When it comes to keeping his private life private, David Letterman is not kidding. The trappings of celebrity have made his quest for peace anything but a joke.
On Thursday, the CBS late-night talk-show host and his girlfriend, Regina Lasko, thanked FBI and local law enforcement officials in Montana for thwarting a plan to kidnap their 16-month-old son, Harry. "We will be forever grateful for their tireless efforts and determination to vigorously pursue this situation," the couple said in a statement.
Police say Kelly A. Frank, a 43-year-old painter who had been working on Letterman's 2,700-acre ranch in Chonteau, Mont., was scheming to hold the boy and his nanny for $5 million ransom. Frank was arrested and charged with felony solicitation after allegedly telling an acquaintance of his plan.
Now, Letterman, who rarely comments on personal matters, will try once again to lead the quiet life -- a desire that's led him to spend an increasing amount of free time at his Rocky Mountain home after several nightmarish episodes at his East Coast homes.
A Persistent Stalker
For many years, Letterman was targeted by mentally ill fan Margaret Ray, who broke into his Connecticut house multiple times and became nationally known as a celebrity stalker.
Ray's obsession began after attending a taping of NBC's "Late Night With David Letterman" show in 1988. Soon after, she swiped Letterman's $80,000 Porsche from his home in New Canaan, Conn. She took off with her 4-year-old son at her side.
Police stopped her in New York City, near the Lincoln Tunnel, when she was unable to pay the $3 toll. "I'm Mrs. David Letterman," she told officers, "and this is our son."
Over the next four years, Ray would be arrested six more times for trespassing on Letterman's property, once while sleeping near his tennis courts. In other visits, she left cookies and an empty whiskey bottle in Letterman's foyer and a book about meditation and letters in his driveway.
Diagnosed with schizophrenia, Ray served 10 months in prison and 14 months in a mental institution. After her release, she developed an obsession with astronaut Story Musgrave, who had led a spacewalk to repair the Hubble Space Telescope. She bombarded his home with letters and phone calls, and faked her way into an interview with him by posing as a journalist.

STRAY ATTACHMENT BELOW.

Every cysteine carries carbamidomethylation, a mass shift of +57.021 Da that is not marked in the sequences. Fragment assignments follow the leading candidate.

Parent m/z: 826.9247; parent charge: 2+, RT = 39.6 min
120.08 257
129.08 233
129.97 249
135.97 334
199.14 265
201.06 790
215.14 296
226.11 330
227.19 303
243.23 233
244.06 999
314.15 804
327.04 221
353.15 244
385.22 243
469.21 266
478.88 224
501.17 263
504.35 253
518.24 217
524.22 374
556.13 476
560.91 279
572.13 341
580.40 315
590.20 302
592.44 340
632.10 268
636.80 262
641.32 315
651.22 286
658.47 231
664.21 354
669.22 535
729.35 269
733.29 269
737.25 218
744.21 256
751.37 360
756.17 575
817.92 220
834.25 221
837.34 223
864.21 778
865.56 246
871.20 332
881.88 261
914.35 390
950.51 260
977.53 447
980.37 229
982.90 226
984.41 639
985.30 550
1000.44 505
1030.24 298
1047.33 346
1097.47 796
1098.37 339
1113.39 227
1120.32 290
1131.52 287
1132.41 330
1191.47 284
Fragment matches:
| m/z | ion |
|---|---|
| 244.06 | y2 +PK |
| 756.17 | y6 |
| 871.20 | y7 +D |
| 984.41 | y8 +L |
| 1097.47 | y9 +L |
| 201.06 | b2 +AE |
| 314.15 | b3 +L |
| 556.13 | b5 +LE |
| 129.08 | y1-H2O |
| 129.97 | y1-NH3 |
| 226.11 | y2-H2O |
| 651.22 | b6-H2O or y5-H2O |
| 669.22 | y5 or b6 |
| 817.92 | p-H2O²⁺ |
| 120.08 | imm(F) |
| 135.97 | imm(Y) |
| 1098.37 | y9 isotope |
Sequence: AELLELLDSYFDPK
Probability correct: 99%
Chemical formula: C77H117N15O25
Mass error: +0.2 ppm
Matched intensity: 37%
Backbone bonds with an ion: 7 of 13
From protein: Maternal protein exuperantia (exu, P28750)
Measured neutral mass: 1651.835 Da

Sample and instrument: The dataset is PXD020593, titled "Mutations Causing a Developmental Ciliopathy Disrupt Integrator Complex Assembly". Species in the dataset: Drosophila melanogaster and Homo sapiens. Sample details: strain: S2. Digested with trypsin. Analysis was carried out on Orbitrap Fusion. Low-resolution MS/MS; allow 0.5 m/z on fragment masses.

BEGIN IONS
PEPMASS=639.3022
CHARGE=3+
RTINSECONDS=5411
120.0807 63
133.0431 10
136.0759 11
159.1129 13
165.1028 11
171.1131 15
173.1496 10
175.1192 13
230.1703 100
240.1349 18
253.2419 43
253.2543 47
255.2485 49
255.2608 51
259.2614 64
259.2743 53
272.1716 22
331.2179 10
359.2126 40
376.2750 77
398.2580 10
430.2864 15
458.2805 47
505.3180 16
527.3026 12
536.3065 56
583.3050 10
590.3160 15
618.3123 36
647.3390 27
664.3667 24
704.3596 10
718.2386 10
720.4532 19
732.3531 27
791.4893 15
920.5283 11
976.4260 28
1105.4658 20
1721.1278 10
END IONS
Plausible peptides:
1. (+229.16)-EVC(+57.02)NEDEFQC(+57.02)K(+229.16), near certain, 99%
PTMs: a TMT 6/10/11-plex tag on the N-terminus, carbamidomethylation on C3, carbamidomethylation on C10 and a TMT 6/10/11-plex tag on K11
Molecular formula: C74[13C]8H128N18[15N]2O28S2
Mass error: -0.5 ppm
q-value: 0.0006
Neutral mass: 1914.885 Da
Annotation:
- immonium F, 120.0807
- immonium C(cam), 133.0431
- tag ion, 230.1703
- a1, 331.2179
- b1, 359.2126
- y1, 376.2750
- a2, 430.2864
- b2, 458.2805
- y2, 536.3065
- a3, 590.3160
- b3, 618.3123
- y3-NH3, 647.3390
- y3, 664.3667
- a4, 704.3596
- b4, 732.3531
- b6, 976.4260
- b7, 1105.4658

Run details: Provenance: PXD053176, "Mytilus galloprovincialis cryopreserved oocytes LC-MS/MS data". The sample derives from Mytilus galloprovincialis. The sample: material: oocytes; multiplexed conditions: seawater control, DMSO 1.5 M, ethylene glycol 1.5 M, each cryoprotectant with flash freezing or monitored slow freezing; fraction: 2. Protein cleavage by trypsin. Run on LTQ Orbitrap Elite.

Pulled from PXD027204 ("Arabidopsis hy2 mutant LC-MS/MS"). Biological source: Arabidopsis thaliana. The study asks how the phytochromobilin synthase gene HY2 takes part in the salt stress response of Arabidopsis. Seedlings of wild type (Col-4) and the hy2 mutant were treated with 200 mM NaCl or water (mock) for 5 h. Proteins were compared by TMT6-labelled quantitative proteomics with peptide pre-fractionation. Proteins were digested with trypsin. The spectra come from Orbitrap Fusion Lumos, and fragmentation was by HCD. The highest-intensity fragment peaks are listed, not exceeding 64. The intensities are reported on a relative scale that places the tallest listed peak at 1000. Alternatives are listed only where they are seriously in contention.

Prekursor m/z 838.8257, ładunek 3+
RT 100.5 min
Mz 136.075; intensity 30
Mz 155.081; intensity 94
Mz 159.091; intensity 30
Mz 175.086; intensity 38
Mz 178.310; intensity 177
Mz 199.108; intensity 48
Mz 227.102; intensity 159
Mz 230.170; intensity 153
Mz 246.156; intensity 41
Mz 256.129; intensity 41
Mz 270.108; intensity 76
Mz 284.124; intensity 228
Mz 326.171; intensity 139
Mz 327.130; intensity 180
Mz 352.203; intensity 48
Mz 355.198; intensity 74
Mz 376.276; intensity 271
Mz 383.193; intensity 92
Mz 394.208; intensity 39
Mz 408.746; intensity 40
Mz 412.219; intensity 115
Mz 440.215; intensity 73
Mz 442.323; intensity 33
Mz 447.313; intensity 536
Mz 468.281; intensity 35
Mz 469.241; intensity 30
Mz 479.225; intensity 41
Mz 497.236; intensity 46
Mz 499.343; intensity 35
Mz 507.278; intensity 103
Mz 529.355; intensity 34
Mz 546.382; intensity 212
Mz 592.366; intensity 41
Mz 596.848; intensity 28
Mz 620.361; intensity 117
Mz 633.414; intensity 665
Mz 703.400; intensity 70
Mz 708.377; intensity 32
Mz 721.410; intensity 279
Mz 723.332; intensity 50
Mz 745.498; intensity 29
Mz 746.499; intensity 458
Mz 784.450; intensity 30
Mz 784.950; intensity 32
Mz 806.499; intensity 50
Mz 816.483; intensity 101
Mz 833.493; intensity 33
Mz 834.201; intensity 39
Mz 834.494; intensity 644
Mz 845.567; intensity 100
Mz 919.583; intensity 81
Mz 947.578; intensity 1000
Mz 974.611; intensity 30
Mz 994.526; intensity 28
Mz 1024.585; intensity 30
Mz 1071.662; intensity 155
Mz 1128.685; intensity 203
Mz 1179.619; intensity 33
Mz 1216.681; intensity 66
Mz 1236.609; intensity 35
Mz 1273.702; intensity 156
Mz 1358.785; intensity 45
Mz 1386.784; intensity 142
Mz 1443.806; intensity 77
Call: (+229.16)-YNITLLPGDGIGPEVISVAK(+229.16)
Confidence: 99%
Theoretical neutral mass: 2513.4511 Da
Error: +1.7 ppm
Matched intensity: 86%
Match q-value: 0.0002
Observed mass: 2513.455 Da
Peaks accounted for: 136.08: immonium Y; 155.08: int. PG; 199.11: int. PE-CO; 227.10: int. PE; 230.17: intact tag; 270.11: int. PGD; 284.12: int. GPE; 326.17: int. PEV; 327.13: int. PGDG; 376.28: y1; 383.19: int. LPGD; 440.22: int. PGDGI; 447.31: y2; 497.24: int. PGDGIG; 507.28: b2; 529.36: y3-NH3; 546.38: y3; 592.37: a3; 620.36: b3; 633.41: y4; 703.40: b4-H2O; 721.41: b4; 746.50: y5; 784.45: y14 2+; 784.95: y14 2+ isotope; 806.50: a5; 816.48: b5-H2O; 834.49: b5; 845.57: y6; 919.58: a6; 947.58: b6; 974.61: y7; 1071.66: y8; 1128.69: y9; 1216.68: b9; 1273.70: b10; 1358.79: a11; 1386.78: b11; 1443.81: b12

In 1998, Ray committed suicide at age 46 by kneeling in front of a train. Letterman said in a statement that her death was a "sad end to a confused life."
Bear Breaks In
However, there was little relief for the beleaguered star. A week after Ray's death, there was another incident at his home.
On Sept. 28, 1998, police arrested Nellie Ruth Shirley, a 39-year-old woman from South Carolina, on charges of misdemeanor criminal trespass after a neighbor called police to investigate a suspicious vehicle in Letterman's driveway.
The woman first told police she didn't know she was at Letterman's house, but eventually indicated "she wanted to go up there to communicate with him," according to police.
A judge ordered Shirley to stay away from Letterman and have no contact with the celebrity, and that if she did so, her charges would be dropped after a year.
On the air, Letterman rarely joked about such instances, but there were exceptions. In a 1993 "Top 10" list titled "Things I Have To Do Before I Leave NBC" … he listed, "… send change of address forms to that woman who breaks into my house."
By that time, Letterman had sold his New Canaan home and moved to a $5 million 88-acre estate in North Salem, N.Y., in an area packed with celebrities such as Michael Bloomberg, now mayor of New York City.
Letterman purchased his Montana ranch in 1999, and until recently, there have been no printed reports of trespass or disturbances, except for a black bear that has broken into his home on two occasions.
The bear was captured and relocated after returning a third time. Given Letterman's other unwelcomed guests, he probably wishes all his problems could be solved so easily.